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Diminishing government subsidies mean overall revenues in the European PV solar market will shrink to €6.57 billion by 2015, a study by market research company Frost & Sullivan has estimated.
Over the same period the European concentrated solar power (CSP) market will expand from €2.1 billion to €5.2 billion, but significant cuts in government support for solar power in key markets and indications of further cuts have created considerable uncertainties in the market. As a result, Frost & Sullivan said investors are now hesitant to proceed with planned solar projects.
France, Italy, Austria, Bulgaria and Switzerland, amongst others, have all made cuts to its feed-in tariffs. However, in some cases proposals have been made to replace the FiTs with other forms of incentive schemes. For example, France announced earlier this month that it would be adding a domestic content requirement of 10% to module manufacturers to qualify for a bonus. Austria has cut FiTs for installations under 500kW, but at the same time doubled its renewables budget.
"To moderate the unsustainable growth of the PV solar market and citing a sharp drop in solar module prices, several European countries are scaling back the feed-in tariffs, while placing limits on annual capacity additions," stated Frost & Sullivan research. "Continued government support will be vital if the nascent CSP technology sector is to develop further."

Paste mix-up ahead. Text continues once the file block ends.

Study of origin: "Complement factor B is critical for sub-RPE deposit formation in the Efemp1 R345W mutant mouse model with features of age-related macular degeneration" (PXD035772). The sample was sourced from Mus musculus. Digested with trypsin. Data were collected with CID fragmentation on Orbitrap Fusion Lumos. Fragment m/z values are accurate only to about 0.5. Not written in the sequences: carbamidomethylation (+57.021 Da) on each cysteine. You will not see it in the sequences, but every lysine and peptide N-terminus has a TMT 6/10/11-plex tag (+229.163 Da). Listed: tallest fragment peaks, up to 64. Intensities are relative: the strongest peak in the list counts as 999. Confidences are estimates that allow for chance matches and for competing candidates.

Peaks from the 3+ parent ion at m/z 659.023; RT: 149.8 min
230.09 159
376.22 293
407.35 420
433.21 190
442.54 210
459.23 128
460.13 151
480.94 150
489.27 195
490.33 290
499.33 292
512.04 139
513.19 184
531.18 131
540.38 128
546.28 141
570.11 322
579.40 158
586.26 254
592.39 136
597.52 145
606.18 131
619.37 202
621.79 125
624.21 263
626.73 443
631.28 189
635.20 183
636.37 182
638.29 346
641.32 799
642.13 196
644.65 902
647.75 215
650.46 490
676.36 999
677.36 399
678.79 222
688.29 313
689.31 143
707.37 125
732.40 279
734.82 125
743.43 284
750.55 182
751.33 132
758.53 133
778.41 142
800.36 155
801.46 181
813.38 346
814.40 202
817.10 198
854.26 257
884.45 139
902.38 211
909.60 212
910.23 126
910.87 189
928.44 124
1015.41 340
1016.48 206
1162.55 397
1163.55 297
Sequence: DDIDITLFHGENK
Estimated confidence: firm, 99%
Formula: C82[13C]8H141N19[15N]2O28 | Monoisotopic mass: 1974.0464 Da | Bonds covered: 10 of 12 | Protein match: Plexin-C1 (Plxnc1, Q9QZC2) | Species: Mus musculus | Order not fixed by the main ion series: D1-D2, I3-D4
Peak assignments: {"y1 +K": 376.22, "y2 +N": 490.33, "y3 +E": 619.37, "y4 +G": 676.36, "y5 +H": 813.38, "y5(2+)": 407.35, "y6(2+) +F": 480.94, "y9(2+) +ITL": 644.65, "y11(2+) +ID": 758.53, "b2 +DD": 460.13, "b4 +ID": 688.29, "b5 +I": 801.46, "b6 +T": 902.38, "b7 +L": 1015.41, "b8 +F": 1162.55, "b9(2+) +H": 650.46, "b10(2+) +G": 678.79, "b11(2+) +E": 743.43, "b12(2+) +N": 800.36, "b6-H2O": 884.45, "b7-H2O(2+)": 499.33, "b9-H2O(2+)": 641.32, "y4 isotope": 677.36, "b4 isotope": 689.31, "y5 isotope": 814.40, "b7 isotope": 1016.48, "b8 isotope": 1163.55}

Maturing PV solar technology and declining energy costs are being accompanied by scaled-back subsidies. Nonetheless, Frost & Sullivan’s report said that despite the diminishing tariffs, the industry is attracting several investors that want to benefit by including solar technology in their portfolio.
The company said that system prices continue to plummet due to pricing pressures on European manufacturers from their Chinese counterparts, which in turn has forced inefficient companies to exit the market, as evidenced by a number of top players being forced to close their factory gates at the end of 2011 and beginning of 2012.
However, in the CSP market, technology developers continue to innovate and focus on reducing the cost of energy. Its potential to produce low-cost solar electricity on a larger scale has proved attractive to investors.
"Overcapacity and plunging solar panel raw material and component prices are driving solar module costs and prices down, thus making the investment more attractive to buyers," the Frost & Sullivan report noted. "In order to counter the effect of diminishing incentives and stimulate demand, manufacturers along the value chain are expected to continue lowering solar module prices even further."
As profit margins become thinner, it will be imperative for PV solar module manufacturers to produce more efficient modules, the report said. The overall market will receive a further boost if energy from CSP, which can be stored or combined with gas, could become competitive in the next decade through technological innovation and economies of scale.